So how have fast fashion retailers stayed afloat? Or even, how have they come out ahead?
How fast fashion is staying ahead
According to the New York Times, clothing sales fell 79 percent in April in the United States, the largest drop on record. However, purchases of sweatpants were up 80 percent. Fast fashion retailers quickly evolved with the unprecedented times, designing and manufacturing loungewear to meet the sudden rise in demand. Loungewear and athletic wear retailers with affordable prices and quick turnaround began to show a substantial increase in sales, while fashion retail giants continued to go under.
Fast fashion is an extremely agile segment of the market, quickly adapting to changing consumer behavior and the global landscape. Digital platforms have become the new normal for the fashion industry, with large retailers going primarily online, and fashion shows around the world being projected through a screen. A strong online presence has now become essential to success as a fashion retailer, and that has only become more imperative with the Coronavirus pandemic keeping consumers home.
The fast fashion retailers offering a variety of product on their websites are forced to turn to heavy discounts and promotions in order to push the loads of product left from summer out to make room for fall and winter product quickly coming in. As a result, consumers have been able to worry less about their budgeting aspects as clothing has become more affordable.
Making Sustainability a Priority
This disruption in the supply chain due to the COVID-19 pandemic further exposed just how wasteful some fashion companies are, as they were forced to dispose of thousands of pounds of clothes never purchased. While it is no secret that fast fashion coincides with a numerous amount of environmental and ethical issues, consumers began to pay closer attention to the facts. According to Vogue, the industry as a whole is responsible for over 92 million tons of waste dumped in landfalls per year. Fast fashion retailers have begun to increase their efforts to address these problems and have announced new sustainability models. Zara, H&M, Mango, and others have launched a new wave of green initiatives involving reduced water and energy use, materials and products to be recycled or sustainably sourced, offset carbon and cut greenhouse gas emissions by a certain percent over the next ten to fifty years.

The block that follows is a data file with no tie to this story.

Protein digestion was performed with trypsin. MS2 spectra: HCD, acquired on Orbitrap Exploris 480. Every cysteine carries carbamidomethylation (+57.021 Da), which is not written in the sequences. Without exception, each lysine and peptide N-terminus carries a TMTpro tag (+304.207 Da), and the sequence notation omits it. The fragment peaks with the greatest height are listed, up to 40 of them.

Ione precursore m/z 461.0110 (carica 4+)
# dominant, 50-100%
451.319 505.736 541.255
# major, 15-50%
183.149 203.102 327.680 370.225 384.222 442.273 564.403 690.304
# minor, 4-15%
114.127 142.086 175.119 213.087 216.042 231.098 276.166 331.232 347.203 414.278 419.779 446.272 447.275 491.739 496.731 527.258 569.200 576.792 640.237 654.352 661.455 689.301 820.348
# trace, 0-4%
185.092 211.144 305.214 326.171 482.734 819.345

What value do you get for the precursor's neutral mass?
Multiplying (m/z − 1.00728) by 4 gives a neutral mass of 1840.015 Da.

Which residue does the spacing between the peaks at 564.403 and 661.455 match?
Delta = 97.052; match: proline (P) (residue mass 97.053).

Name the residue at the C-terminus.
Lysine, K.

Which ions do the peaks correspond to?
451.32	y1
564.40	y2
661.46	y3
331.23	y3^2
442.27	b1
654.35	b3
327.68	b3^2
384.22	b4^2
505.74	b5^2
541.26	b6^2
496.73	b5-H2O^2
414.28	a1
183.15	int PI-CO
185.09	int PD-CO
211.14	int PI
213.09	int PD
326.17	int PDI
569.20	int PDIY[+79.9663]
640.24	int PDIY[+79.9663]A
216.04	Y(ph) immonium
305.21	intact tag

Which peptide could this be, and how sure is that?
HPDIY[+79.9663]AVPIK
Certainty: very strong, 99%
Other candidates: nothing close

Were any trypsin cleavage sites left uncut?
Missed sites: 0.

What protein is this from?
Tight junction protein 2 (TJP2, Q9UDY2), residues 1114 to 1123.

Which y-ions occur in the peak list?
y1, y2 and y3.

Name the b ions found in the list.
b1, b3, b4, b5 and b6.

As more consumers make sustain ability a priority, designers are reducing the number of collections released each year. Like many others, trending designer Jacquemus no longer has separate menswear and womenswear collections to cut down on waste and allow designers more time to create pieces. With this fewer pieces and collections to mirror, fast-fashion is having to look elsewhere for inspiration. The rise of influencers on digital platforms such as Instagram, TikTok, and Youtube is quickly filling this gap. Brands have been experimenting with influencers collaboration for several years, as it has grown in popularity since 2010 when Instagram first launched. Due to the pandemic, consumers have been more present than ever on social media, and buying has become heavily influenced by the stylists that consumers follow on social media channels. Fast fashion retailer NastyGal recently launched a collaboration with Swedish-based Instagram influencer Josephine H.J. that sold out in a few days.